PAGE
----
Pharmacognostic,Pharmacognostic, Phytochemical and Antioxidant Studies of Hydnophytum formicarum L
Received Date: Oct 07, 2017 / Accepted Date: Oct 17, 2017 / Published Date: Oct 23, 2017
The leaves of Hydnophytum formicarum Jack belonging to the family Rubiaceae, a tropical tree commonly found in eastern and southern Thailand, South Asia, Papua New Guinea and the Pacific Islands, were studied for these antioxidant compounds. Sterols, flavonoids and phenolic compounds appear to be good markers for this species. Chromatographic and histochemical techniques were used to analyze its secondary metabolites and to localize these molecules in the leaves of H. formicarum and its petiole. With histochemistry, we can locate the phenols in situ by an iron chloride reagent, which gives a black color, especially in fibers, hypodermis and xylem. Flavonoids are detected histochemically using a potassium hydroxide reagent to obtain a yellow coloration under visible light. Histochemical studies of H. formicarum showed a high concentration of natural antioxidants in the central cylinder, particularly in the vascular bundle, whereas condensed catechic tannins were mainly detected in collenchyma, fibers and also in xylem. The high levels of phenolic compounds and their localization in the conductive tissues allow us to explain the traditional medicinal use carried out in Thailand with this tree because, very often, compounds with antioxidant properties prove to be good anti-cancer agents.
Keywords: Hydnophytum formicarum; Phenols; Antioxidants; Histolocalization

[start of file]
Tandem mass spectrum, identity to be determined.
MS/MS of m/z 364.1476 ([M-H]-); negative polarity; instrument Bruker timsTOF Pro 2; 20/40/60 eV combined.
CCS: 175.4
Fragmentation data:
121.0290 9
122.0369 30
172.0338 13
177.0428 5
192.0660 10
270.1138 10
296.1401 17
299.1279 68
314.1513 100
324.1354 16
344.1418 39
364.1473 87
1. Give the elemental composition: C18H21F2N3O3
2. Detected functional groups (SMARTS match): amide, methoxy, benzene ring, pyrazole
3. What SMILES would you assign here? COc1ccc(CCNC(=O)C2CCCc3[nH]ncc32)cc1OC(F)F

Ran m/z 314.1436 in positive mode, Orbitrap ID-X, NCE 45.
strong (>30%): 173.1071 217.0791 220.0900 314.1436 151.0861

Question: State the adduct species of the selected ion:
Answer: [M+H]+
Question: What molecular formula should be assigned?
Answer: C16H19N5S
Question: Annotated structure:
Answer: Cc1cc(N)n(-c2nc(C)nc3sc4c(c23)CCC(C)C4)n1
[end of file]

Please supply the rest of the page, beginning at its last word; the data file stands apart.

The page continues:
After the immense infatuation that modern allopathy has succeeded, a strong return of interest for traditional medicine is noted. People increasingly want to know something about the plants that surround them and especially their ancient medicinal uses.
On the other hand, the rising concern for the preservation of our environment and the rejection of drugs, having too many undesirable effects, pushes plant remedies to the front of the stage. Plant drugs are gradually regaining their important role, through food supplements, in preserving health in both underdeveloped and industrialized countries. The plant is indeed a true chemical factory of both primary and secondary metabolites. It is these latter who are often involved in the biological properties of plants that man has always known to exploit in health service, in other things. Screenings of the aqueous or alcoholic drugs extracts are systematically carried out for the plants used traditionally in order to confirm and corroborate or invalidate the traditional uses described. From this, a phytochemical study can be initiated in order to locate the most active fraction of this anticancer plant and its chemical profile. To carry out this work, a precise botanical identification (morphological and anatomical) is necessary in order to avoid any mistake that could have serious consequences, as was the case in losing products. For this, our work focuses on the botanical, phytochemical and biological study of the leaves of a medicinal myrmecophyte called Hydnophytum formicarum.